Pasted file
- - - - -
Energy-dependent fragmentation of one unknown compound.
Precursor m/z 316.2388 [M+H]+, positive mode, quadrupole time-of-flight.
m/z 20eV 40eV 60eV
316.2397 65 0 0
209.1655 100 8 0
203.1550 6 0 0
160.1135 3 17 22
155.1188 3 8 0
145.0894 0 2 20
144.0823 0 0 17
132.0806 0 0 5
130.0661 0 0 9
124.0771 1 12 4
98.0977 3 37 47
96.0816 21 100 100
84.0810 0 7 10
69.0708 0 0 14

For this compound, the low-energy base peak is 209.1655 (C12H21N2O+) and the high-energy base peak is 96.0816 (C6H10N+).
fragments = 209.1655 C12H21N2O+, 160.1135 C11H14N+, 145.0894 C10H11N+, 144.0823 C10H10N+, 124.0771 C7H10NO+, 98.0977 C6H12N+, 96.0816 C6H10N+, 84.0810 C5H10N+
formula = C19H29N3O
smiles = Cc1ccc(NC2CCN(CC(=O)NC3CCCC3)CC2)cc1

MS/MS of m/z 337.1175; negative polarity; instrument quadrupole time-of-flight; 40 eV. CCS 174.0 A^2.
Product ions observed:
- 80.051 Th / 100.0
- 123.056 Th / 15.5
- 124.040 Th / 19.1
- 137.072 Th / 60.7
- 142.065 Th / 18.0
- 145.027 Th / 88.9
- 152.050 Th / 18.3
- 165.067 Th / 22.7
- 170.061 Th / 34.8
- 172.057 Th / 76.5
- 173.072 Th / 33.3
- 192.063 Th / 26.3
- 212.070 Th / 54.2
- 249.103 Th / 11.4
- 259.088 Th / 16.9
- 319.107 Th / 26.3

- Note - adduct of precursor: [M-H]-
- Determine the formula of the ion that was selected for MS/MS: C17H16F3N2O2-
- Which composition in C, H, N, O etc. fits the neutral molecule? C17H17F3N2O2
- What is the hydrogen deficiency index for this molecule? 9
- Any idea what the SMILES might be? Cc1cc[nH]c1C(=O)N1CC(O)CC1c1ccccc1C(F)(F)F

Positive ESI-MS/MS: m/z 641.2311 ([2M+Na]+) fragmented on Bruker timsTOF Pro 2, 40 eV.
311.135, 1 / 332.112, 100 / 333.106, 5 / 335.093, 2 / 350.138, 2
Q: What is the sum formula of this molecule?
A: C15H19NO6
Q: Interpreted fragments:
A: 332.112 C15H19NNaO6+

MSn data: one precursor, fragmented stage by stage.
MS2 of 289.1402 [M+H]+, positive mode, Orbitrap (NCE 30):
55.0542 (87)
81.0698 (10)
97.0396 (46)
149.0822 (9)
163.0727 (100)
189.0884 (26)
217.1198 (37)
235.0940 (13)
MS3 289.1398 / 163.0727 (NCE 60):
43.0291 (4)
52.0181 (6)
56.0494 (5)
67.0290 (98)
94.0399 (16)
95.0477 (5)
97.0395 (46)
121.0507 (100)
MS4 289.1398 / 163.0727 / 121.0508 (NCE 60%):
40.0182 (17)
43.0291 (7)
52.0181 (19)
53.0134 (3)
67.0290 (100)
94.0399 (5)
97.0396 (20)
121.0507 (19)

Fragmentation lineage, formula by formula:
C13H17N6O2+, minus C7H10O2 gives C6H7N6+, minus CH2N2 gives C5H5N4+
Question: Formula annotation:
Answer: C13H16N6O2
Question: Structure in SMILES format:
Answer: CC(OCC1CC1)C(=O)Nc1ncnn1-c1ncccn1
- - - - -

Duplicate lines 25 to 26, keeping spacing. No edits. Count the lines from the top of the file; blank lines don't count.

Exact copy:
- 123.056 Th / 15.5
- 124.040 Th / 19.1